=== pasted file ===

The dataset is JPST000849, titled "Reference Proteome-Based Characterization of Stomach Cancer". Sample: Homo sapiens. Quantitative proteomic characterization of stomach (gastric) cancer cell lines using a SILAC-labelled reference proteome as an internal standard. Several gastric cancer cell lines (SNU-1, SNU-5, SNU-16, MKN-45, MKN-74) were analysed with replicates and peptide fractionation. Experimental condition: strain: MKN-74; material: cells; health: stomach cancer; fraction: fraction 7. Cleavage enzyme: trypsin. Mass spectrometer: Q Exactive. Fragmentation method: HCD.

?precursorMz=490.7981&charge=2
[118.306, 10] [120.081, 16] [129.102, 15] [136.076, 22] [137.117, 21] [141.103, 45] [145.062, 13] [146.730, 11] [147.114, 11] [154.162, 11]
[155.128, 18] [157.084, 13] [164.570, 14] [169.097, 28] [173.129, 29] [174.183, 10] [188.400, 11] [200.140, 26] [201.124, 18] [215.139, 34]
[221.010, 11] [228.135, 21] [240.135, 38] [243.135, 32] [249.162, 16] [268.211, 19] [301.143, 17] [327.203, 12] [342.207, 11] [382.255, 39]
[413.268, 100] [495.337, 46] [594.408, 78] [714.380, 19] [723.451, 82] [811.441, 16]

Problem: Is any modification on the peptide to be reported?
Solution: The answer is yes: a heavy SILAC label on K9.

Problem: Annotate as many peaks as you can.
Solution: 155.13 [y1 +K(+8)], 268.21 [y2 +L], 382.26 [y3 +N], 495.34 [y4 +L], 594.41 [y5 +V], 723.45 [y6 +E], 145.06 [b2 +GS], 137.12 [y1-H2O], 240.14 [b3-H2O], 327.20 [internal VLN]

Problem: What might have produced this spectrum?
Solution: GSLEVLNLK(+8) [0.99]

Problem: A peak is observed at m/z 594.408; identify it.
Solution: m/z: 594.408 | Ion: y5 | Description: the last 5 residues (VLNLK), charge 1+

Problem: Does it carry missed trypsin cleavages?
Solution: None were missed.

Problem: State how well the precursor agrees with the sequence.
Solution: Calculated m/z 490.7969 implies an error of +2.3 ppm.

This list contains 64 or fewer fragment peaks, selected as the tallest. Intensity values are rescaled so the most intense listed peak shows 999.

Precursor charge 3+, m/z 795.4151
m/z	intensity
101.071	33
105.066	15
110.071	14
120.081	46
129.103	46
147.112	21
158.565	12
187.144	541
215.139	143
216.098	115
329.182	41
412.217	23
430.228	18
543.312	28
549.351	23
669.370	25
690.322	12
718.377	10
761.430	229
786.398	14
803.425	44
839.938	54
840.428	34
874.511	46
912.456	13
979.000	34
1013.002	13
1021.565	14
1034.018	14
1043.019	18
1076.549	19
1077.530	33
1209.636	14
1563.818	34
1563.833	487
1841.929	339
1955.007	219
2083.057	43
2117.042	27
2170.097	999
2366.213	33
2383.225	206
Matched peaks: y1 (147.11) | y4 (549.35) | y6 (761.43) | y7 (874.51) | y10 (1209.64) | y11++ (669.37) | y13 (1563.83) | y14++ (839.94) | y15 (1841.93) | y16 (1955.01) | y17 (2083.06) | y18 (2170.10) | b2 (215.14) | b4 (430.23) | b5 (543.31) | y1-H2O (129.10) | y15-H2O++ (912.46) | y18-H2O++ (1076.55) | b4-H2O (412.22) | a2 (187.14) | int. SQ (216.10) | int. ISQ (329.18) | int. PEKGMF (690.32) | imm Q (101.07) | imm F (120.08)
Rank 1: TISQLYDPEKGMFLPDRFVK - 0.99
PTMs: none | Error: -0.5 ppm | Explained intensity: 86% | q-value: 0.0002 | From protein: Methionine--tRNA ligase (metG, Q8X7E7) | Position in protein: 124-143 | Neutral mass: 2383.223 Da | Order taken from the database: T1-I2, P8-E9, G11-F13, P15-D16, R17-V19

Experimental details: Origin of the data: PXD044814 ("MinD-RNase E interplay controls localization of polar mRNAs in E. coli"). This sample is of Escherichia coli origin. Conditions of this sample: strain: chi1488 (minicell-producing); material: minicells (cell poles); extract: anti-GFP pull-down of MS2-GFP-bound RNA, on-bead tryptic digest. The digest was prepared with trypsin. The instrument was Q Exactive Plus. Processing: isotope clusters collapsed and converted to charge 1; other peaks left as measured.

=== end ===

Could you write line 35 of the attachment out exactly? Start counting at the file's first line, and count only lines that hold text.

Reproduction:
543.312	28